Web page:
Brandy Boy - Simliar in every way to Pink Ponderosa but didn't produce many tomatoes. Of course, it had a difficult year and maybe it would have done better with a normal amount of rainfall.

Jersey Giant - This is a large paste type tomato. It almost resembled a huge hot pepper in shape. The interior was meaty without many seeds. The one plant I had of this variety produced more than any other plant. I was very impressed.

Amish Paste - I planted this variety for the first time last year. It did so well and almost half of the tomato plants in our garden this year were Amish Paste. If you are familiar with the Italian Paste tomatoes like Roma, visualize a Roma on steroids nearly quadruple the size and you'll have an Amish Paste. Produced well, though not as well as last year. Only one plant had a slight touch of blossom end rot.

Marguerite Paste - This plant was much smaller than the others. I assume it was a determinate tomato. This was also to be a large paste type tomato but the tomatoes this year were quite small but numerous. This plant had blossom end rot very bad, as in EVERY fruit. But I'm blaming soil conditions, not the variety.

Big Mama - I've planted this variety in the past and been pleased with the giant sized paste tomato. I was hoping to compare it to Amish Paste. But this year the fruit were very small, smaller even than Roma and badly inflicted with blossom end rot. I'd like to comparison grow this variety again under better weather conditions and with improved (limed) soil.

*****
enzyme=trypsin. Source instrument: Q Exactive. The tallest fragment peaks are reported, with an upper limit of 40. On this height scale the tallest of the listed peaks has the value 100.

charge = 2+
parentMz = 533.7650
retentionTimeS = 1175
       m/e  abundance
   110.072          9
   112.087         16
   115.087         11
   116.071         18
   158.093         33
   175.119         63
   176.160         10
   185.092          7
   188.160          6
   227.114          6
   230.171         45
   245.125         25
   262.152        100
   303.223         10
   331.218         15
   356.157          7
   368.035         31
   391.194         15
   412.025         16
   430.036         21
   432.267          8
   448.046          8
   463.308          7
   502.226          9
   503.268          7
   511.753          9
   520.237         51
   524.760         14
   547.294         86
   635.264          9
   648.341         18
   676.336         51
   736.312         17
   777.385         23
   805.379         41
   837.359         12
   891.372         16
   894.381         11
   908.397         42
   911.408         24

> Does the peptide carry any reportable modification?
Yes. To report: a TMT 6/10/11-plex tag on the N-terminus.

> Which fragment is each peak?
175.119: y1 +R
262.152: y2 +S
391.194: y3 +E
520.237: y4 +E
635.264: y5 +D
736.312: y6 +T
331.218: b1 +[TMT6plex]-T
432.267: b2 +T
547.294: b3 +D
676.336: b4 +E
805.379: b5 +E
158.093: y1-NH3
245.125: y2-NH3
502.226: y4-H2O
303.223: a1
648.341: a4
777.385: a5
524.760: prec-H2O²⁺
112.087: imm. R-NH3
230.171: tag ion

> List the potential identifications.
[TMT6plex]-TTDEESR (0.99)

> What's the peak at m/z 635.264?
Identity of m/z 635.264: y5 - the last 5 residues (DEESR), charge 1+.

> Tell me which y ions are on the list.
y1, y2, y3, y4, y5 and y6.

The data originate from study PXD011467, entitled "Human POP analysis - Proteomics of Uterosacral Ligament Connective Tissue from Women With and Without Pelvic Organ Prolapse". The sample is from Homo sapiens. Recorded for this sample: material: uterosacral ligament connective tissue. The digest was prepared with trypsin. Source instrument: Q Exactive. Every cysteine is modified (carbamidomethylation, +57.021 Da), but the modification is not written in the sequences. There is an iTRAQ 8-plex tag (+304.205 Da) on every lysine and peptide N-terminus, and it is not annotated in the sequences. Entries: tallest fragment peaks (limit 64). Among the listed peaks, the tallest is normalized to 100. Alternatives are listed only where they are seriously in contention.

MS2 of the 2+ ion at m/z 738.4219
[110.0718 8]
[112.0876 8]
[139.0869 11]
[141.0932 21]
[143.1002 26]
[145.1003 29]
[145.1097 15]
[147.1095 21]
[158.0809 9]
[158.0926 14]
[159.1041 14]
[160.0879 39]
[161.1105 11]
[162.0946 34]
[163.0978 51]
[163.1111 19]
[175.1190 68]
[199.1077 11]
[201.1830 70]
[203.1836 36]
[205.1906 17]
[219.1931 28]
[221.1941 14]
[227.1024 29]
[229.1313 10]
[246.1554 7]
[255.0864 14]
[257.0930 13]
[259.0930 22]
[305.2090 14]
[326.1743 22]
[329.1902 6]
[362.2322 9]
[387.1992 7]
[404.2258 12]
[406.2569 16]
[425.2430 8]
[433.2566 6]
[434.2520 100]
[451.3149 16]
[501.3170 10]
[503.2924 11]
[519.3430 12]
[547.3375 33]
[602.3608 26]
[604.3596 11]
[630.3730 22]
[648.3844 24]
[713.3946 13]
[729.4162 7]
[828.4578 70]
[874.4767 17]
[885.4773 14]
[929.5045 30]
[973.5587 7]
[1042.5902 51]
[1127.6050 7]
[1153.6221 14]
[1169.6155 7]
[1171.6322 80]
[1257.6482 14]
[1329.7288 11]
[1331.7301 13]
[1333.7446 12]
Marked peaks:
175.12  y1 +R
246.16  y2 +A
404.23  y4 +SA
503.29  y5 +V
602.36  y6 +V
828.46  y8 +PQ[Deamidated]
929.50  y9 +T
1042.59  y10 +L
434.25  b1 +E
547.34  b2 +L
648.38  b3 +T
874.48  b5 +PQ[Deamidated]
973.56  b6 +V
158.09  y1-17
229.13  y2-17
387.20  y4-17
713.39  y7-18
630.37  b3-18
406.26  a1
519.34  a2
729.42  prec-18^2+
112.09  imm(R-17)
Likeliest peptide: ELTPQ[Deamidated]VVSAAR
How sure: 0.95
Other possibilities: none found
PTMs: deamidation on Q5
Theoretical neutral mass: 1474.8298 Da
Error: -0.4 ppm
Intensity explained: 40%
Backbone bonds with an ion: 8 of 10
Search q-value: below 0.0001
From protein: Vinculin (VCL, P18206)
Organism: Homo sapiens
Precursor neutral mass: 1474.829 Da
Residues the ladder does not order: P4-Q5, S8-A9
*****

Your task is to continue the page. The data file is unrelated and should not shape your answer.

I'd love to hear what varieties of tomatoes do well, or not so well, for you. Of course, soil, climate and location can make a big difference in results - but it is always fun to learn from others!

Linked to Tuesday Garden Party


  1. Enjoyed hearing about the different tomatoes you planted. This year was my first time planting Amish paste and they were great. Also planted Mountain Pride this year and they did very well even with all the rain. Will plant both of these again next year. I always have so much trouble with blossom end rot, but these two varieties had no problems. Also planted Celebrity and Mortgage Lifter, Celebrity had blossom end rot very bad and the other one not many tomatoes on the plant.

  2. Thanks for sharing! Unfortunately, I didn't pay much attention to what type of tomato I planted where! They've all sort of blended together in my mind now!!

  3. We plant, Rutgers,Brandywine,Roma,Mr. Stripy,Beef Steak,Early Girl,Cherry,Yellow,Bush,and I think that might be it. We usually plant around 120 plants a season. Our garden was killed this year due to hail, so I didn't get to harvest anything from these plants. We have planted the same every year though for the past ten years. I have noticed when I put epsom salt in the ground when planting it helps tons, no blossom end rot. Also, we change every year where we plant them, that really helps as they say the soil can hold the disease for a long time. We also put straw around all our plants and plant in black canvas..that really helped this year until the storm.
    Gardening is such trial and error isn't it..but I love it and am so thankful that we get to plant one.